LOS ANGELES (CN) – California Governor Gavin Newsom signed a bill Tuesday requiring charter schools to publicly release internal records and hold meetings that are open to the public.
Under Senate Bill 126 – introduced by state Senator Connie Leyva, D-Chino, and Assemblyman and former teacher Patrick O’Donnell, D-Long Beach – charter operators must comply with the same set of open records and conflict-of-interest laws that all other publicly funded schools abide by\
Public school teachers in Los Angeles and Oakland, who settled their recent strikes over student’s learning conditions, made criticism of charter schools – which operate with public funding but sidestep public records policies – part of their bargaining positions.
The Los Angeles Unified School District agreed to a cap on charters and more public oversight as part of a settlement with 30,000 teachers in January. Shortly after, the school board called for a statewide moratorium on charter schools.
SB 126 – which takes effect January 2020 – was fast-tracked through the Legislature at Newsom’s request after calling for the bill during his state budget address in January.
Former Gov. Jerry Brown vetoed two similar bills during his tenure.
California Attorney General Xavier Becerra issued an opinion in December declaring that charters were subject to the Public Records Act, Brown Act and the Political Reform Act. He also said in his nonbinding legal opinion that internal records of charter schools could also be reviewed and inspected by a grand jury.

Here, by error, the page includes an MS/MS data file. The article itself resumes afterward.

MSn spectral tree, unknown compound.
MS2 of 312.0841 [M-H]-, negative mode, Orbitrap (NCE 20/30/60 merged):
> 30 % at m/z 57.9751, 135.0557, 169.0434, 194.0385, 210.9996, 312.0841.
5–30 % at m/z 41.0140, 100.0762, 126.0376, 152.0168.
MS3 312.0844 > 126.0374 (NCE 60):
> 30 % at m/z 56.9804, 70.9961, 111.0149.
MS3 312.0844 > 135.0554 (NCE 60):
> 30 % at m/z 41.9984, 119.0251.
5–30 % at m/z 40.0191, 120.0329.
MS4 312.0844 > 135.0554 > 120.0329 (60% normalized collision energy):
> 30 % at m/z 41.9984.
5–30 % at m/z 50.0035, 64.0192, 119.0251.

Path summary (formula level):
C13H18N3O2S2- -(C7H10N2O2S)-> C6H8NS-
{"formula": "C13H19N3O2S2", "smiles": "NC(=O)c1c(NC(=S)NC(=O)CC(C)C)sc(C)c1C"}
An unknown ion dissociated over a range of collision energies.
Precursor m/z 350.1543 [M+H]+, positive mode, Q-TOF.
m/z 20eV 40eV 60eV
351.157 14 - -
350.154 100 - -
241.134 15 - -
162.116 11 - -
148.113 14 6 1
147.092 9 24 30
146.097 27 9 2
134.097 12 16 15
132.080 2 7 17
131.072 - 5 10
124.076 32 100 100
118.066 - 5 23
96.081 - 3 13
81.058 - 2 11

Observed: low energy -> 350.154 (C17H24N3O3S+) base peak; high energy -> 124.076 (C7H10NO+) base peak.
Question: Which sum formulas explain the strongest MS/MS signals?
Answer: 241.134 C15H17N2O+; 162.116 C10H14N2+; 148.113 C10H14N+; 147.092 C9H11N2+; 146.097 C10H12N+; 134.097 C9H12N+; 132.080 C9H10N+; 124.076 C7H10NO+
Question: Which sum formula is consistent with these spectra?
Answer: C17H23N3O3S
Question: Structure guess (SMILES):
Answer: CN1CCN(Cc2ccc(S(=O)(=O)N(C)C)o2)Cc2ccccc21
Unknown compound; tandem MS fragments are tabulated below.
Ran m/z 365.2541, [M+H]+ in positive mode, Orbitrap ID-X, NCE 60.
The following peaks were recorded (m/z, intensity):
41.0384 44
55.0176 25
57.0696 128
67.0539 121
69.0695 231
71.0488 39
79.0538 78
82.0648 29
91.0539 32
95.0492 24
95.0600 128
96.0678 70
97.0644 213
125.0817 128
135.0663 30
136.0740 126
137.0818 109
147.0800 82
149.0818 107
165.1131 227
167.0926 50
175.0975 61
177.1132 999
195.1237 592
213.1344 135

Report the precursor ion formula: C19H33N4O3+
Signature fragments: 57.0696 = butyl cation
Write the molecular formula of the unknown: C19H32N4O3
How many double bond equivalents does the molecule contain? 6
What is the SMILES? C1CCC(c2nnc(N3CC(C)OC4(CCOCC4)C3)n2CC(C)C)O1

Newsom signed the bill Tuesday afternoon flanked by representatives from the state’s major teacher unions that backed him during his run for governor in 2018.
“It’s common sense. Taxpayers, parents and ultimately kids deserve to know how schools are using their tax dollars,” Newsom said. “This isn’t the end of a conversation but a beginning. Let’s use this momentum to move forward together, constructively and in partnership, to improve education for children across California.”
The California Charter Schools Association – which took a neutral stance on the bill initially but supported the final version – heavily backed Newsom’s Democratic rival, former Los Angeles Mayor Antonio Villaraigosa, in the race for governor.